We've known for a while now that the relationship between our gut's microbes and the painful condition, irritable bowel syndrome (IBS), actually stretches all the way up into our brains.
New findings now suggest that early childhood trauma could be influencing how the microbes in our gut interact with our brains as we grow, demonstrating a two-way street between the development of our nervous system and the microscopic residents of our digestive system.
Emeran Mayer from the University of California, Los Angeles, has been studying the connection between the gut's microorganisms and our nervous system for years.
"Discovering structural changes in the brain, whether they are primary or secondary to the gastrointestinal symptoms, demonstrates an 'organic' component to IBS and supports the concept of a brain-gut disorder," Mayer explained back in 2010.
Now, Mayer and his team have found that an abundance of specific types of microbes can be associated not just with distinct changes to the brain, but also with experiences of traumatic events early in life.
Irritable Bowel Syndrome is a term given to a collection of symptoms that can include abdominal pain and increased frequency of diarrhoea or constipation.
The condition could affect up to 15 percent of people in the US, most of whom are women under the age of 45.
Until now, most of the research on the relationship between gut microflora and the brain's functioning has been based on mice.
Studies into links between gut microflora and IBS with human subjects have indicated that something is going on, yet the precise nature of the relationship has been hard to pin down.
This latest study combined behavioural evaluations with clinical tests on 29 adults with IBS and 23 healthy adults as controls, to test if people diagnosed with IBS could be split into clear groups based on differences between their gut microbes.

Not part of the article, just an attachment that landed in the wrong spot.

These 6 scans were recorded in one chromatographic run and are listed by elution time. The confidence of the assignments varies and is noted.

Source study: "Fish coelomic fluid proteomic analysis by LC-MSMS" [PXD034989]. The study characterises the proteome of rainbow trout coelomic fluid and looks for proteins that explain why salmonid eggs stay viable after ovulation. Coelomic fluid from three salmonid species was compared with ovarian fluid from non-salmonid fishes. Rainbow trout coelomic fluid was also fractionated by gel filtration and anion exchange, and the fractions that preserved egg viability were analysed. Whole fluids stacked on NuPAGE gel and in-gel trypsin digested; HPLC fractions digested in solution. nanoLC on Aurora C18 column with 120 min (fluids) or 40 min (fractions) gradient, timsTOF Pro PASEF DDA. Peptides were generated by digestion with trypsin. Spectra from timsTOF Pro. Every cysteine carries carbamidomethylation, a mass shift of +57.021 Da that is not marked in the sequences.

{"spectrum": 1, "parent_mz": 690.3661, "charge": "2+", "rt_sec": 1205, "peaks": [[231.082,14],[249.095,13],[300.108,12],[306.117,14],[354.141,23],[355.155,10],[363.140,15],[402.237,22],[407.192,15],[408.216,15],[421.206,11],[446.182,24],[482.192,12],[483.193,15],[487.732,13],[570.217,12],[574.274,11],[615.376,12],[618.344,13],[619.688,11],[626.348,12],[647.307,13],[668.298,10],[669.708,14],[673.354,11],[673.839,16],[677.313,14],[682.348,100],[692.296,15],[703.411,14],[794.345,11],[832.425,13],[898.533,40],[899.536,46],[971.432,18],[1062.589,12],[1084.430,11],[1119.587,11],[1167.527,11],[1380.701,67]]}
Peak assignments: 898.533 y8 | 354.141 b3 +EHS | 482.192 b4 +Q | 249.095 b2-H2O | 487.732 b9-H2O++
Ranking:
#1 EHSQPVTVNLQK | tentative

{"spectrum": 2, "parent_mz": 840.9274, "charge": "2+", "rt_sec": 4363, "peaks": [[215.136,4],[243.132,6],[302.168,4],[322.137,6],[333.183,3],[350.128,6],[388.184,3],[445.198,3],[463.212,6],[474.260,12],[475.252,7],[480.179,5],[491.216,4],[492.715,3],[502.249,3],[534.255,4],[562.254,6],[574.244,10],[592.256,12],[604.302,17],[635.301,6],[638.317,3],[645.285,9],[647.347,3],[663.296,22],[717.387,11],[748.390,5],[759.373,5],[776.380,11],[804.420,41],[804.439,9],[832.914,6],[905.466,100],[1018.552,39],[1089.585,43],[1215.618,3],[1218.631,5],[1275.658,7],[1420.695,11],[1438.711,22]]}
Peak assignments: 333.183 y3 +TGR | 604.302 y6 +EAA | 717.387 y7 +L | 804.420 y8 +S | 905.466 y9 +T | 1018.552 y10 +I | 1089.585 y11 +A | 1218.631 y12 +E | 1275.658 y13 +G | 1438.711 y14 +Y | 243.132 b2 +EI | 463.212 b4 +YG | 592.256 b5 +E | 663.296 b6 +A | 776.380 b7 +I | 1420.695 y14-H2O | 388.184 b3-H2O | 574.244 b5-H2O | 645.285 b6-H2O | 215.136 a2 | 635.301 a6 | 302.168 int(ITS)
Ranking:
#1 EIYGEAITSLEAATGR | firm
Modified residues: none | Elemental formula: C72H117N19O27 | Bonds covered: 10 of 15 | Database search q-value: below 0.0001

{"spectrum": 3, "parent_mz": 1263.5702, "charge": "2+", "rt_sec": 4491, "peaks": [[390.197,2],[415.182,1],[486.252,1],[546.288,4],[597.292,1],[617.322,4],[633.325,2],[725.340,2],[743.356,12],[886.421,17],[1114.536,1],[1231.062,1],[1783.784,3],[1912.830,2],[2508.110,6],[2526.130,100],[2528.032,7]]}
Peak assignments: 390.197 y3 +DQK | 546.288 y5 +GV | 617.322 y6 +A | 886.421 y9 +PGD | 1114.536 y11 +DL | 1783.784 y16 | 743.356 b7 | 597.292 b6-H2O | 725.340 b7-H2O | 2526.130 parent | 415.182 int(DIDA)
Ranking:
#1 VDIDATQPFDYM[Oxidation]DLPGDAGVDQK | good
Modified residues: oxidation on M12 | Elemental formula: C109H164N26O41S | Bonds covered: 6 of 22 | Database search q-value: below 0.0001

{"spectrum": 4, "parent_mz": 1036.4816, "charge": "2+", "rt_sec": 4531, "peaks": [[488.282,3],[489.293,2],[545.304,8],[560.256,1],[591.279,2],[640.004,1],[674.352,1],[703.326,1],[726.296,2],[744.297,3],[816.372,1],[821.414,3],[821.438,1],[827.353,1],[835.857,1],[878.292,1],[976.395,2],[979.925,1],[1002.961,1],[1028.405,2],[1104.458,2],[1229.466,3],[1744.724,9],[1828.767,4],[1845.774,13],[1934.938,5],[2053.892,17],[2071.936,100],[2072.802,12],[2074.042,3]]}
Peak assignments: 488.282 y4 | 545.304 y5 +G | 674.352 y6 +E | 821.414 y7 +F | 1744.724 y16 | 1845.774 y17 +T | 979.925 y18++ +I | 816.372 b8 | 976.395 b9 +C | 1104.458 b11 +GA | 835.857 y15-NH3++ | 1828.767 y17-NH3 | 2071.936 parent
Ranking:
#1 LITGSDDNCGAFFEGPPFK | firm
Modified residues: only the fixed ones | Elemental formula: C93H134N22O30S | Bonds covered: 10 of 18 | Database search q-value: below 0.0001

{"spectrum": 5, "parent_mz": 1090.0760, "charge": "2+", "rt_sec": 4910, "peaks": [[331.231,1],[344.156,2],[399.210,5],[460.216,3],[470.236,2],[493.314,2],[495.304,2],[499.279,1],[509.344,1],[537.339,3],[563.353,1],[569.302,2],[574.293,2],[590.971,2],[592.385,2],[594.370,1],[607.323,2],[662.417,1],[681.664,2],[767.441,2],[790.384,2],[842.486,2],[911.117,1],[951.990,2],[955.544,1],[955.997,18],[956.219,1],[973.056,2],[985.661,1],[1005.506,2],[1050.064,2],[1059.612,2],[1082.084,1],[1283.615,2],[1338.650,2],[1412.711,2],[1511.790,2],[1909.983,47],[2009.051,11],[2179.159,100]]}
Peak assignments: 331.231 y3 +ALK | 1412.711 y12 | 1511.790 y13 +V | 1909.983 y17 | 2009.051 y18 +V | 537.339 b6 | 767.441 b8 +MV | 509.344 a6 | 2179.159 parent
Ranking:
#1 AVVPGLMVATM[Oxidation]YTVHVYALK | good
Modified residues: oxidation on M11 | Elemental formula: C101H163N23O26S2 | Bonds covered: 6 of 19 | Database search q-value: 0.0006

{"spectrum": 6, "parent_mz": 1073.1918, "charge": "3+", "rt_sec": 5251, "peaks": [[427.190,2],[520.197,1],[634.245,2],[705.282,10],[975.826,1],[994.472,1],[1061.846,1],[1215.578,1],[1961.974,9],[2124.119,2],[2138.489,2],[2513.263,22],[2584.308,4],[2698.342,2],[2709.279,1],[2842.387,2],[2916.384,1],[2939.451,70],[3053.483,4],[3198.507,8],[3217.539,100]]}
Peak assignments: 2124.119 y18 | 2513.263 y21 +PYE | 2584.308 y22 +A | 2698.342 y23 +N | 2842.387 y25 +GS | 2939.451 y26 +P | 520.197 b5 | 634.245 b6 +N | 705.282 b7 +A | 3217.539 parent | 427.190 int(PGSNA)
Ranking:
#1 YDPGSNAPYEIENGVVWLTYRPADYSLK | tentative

Genetic sequencing of the group's stool samples revealed an interesting split in microbial 'signatures' among those who had been diagnosed with IBS: those with distinct categories of bacteria, referred to as IBS1; and those with bacteria that looked more or less like those of the healthy subjects.
The researchers couldn't see a match between the types of symptoms among those with IBS1 and their microflora signatures, suggesting that this was a new way to classify those with the condition.
Sub-grouping based on the bacteria could help researchers target treatments that are linked to precise groupings of bacteria living in patients' digestive systems, while also explaining why some treatments – such as probiotics or changes in diet – actually make the condition even worse.
Interestingly, the team found subtle but specific differences in brain structure between the sub-groups – areas of the brain associated with pulling together the body's sensory information were slightly bigger in those in the IBS1 category.
On the other hand, the front part of the insular cortex – associated with keeping certain body functions in balance, as well as dealing with emotions and cognitive functions – was slightly smaller in the IBS1 group, as were their ventral prefrontal regions.
It's not clear why these and other neurological differences identified in previous studies exist among people with IBS, though it's possible the different kinds of bacteria in the gut could be producing chemicals that influence the brain's development during childhood.
Based on a psychological evaluation called the Early Traumatic Inventory, the researchers found that those in the IBS1 category reported a significantly higher emotional score than the other two groups.
While further research is needed, there are hints that traumatic experiences early in life could affect the brain, which in turn influences the kinds of microbes that grow in the gut. These in turn could influence the brain's development.
The study itself is just another step in our understanding of how gut bacteria and our brains connect – but the researchers acknowledge the sample size was relatively small, and self-reporting comes with its own problems.
"Self-ratings of bowel habits are known to have a poor correlation with intestinal transit time," the team writes in their report.
While we can speculate, scientists are yet to figure out what's causing these differences in brain structure and gut bacteria.
Any possible feedback loop between the microbes of the gut and the brain is going to be complicated, with conditions such as anxiety, chronic fatigue syndrome, and Parkinson's disease all showing signs of complex interactions with our digestive system's microbiology.
Hopefully, over time we'll discover more about the microscopic citizens that colonise our guts, which we are slowly coming to see as an organ just as important as any other part of our body.
This research was published in Microbiome.